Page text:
THE NSW Government has released a proposed state-wide planning policy which aims to promote competition between retail businesses. The new draft State Environmental Planning Policy (SEPP) was placed on public exhibition today.
Proposed changes to the SEPP include:
- The commercial viability of a proposed development may not be taken into consideration by a consent authority, usually the local council, when determining development applications;
- The likely impact of a proposed development on the commercial viability of other individual businesses may also not be considered unless the proposed development is likely to have an overall adverse impact on the extent and adequacy of local community services and facilities, taking into account those to be provided by the proposed development itself; and
- Any restrictions in local planning instruments on the number of a particular type of retail store in an area, or the distance between stores of the same type, will have no effect.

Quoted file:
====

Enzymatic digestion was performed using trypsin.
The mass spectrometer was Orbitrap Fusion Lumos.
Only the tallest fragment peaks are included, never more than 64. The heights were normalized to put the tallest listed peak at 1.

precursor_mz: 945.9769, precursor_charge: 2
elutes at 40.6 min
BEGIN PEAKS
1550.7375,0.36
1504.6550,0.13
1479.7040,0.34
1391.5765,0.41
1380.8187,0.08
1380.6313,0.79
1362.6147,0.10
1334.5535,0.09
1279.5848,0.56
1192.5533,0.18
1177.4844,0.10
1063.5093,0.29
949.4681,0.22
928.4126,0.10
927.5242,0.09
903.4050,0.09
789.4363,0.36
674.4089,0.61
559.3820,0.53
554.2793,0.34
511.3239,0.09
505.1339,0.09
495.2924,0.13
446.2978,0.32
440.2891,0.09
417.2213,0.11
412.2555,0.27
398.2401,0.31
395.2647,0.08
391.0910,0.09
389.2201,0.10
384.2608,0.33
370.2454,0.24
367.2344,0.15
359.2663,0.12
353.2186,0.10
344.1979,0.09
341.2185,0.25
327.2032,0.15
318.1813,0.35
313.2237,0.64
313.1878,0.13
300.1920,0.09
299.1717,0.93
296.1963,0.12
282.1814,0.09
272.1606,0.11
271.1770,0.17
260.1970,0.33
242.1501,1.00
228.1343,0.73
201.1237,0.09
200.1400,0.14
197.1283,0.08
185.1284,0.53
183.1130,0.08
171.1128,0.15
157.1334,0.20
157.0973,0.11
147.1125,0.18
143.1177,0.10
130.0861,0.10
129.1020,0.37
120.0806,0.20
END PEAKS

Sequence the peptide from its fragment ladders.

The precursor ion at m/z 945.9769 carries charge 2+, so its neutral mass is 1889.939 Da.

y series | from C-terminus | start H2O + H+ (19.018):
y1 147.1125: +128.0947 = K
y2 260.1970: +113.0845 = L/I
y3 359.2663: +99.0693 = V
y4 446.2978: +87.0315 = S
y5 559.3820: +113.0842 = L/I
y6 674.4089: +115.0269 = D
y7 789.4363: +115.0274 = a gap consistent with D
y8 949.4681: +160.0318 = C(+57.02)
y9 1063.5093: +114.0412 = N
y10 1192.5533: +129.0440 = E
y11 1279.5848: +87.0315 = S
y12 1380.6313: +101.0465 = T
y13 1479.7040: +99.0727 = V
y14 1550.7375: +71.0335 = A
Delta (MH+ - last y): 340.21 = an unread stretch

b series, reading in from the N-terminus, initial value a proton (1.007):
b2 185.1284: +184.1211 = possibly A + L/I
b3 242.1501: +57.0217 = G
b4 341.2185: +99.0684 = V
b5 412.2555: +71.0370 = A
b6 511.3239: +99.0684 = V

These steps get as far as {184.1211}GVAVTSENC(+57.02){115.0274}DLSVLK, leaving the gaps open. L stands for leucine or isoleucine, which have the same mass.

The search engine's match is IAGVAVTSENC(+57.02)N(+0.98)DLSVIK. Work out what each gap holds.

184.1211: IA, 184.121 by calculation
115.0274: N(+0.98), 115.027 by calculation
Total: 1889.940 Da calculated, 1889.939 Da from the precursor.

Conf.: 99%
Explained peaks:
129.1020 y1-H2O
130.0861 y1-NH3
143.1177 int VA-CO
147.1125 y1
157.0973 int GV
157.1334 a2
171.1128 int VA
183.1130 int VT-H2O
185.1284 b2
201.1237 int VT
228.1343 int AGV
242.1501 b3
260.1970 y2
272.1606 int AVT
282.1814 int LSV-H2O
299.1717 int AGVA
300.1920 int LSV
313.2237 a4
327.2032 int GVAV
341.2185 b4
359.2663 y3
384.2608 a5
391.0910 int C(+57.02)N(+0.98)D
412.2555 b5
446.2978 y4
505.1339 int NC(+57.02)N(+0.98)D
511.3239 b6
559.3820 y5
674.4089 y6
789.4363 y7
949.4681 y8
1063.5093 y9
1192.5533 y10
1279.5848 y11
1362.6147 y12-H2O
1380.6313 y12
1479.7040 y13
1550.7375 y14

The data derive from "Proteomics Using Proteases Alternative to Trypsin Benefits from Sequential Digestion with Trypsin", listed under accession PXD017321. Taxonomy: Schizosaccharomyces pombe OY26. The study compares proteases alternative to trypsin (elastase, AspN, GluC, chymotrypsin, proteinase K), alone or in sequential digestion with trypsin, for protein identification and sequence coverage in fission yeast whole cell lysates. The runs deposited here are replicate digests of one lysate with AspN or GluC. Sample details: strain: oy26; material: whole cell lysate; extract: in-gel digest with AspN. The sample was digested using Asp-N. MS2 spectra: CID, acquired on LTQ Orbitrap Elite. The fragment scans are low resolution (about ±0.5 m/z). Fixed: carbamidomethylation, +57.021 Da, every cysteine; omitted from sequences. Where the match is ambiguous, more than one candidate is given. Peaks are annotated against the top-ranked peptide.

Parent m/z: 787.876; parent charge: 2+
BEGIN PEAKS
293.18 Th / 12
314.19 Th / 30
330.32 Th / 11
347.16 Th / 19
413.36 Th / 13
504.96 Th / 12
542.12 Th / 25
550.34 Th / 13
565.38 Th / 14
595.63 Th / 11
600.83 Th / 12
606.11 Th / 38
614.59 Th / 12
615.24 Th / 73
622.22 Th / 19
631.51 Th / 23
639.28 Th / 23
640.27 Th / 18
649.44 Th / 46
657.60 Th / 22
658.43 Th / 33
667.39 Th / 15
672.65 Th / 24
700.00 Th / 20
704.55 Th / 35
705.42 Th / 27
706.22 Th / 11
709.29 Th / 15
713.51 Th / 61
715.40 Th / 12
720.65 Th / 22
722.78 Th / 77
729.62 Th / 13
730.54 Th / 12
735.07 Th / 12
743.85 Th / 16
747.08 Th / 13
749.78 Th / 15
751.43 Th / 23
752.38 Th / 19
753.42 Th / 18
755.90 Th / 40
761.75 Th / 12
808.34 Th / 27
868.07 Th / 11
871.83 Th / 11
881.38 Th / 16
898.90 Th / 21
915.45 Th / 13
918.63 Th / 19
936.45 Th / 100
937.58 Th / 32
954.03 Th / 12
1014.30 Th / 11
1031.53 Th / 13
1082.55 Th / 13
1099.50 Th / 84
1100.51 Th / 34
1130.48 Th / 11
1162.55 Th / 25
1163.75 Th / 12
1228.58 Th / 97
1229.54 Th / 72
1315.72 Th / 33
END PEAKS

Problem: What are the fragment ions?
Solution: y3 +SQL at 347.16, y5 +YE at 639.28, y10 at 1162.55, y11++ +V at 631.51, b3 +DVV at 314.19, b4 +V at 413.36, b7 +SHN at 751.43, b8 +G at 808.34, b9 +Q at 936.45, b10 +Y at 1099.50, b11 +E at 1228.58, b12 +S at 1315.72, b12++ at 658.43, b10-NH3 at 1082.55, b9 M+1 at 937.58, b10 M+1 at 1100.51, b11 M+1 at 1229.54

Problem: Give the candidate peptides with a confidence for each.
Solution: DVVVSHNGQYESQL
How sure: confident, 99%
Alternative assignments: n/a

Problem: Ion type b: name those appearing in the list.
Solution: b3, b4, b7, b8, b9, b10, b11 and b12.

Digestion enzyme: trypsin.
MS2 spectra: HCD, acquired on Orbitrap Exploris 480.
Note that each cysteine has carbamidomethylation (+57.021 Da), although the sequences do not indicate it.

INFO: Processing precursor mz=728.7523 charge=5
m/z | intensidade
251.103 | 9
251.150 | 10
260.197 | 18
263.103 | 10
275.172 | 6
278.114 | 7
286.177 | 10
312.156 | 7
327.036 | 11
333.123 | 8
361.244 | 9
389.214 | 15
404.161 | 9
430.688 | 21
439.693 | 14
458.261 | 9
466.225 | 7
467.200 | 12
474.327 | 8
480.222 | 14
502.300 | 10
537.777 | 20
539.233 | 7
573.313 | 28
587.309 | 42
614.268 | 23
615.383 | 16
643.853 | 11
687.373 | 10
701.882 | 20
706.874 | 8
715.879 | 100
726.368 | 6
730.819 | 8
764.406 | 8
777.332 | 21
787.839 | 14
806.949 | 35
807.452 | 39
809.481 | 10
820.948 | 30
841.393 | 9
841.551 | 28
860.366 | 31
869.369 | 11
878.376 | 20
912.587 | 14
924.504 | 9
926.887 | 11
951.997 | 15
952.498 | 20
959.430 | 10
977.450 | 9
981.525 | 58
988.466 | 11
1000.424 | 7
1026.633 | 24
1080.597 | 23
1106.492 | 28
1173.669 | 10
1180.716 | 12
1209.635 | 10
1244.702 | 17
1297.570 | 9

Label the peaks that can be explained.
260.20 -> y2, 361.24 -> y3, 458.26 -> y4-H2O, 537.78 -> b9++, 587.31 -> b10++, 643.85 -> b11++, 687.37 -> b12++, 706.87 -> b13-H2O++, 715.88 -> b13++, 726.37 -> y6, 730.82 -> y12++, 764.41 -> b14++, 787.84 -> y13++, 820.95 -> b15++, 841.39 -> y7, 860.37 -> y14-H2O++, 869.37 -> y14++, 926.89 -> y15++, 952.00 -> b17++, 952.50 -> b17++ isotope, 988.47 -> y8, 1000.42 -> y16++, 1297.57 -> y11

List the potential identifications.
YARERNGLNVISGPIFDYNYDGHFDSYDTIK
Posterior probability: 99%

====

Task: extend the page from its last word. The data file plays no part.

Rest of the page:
The proposed SEPP changes would not apply to brothels and restricted premises.
Planning Minister Tony Kelly said the proposed changes would "allow genuine competition to flourish between retail businesses which would place downward pressure on prices." Mr Kelly said consumers will be the beneficiary of competition between retail businesses.
"The proposed measures would ensure the planning system cannot be used to hinder competition between individual businesses and puts NSW at the forefront of pro-competitive reform in Australia," Mr Kelly said.
The creation of a new SEPP was a recommendation of the review undertaken last year by the Department of Planning and the Better Regulation Office into how economic growth and competition were impacted by the planning system. It also follows inquiries by the Australian Competition and Consumer Commission and the Productivity Commission.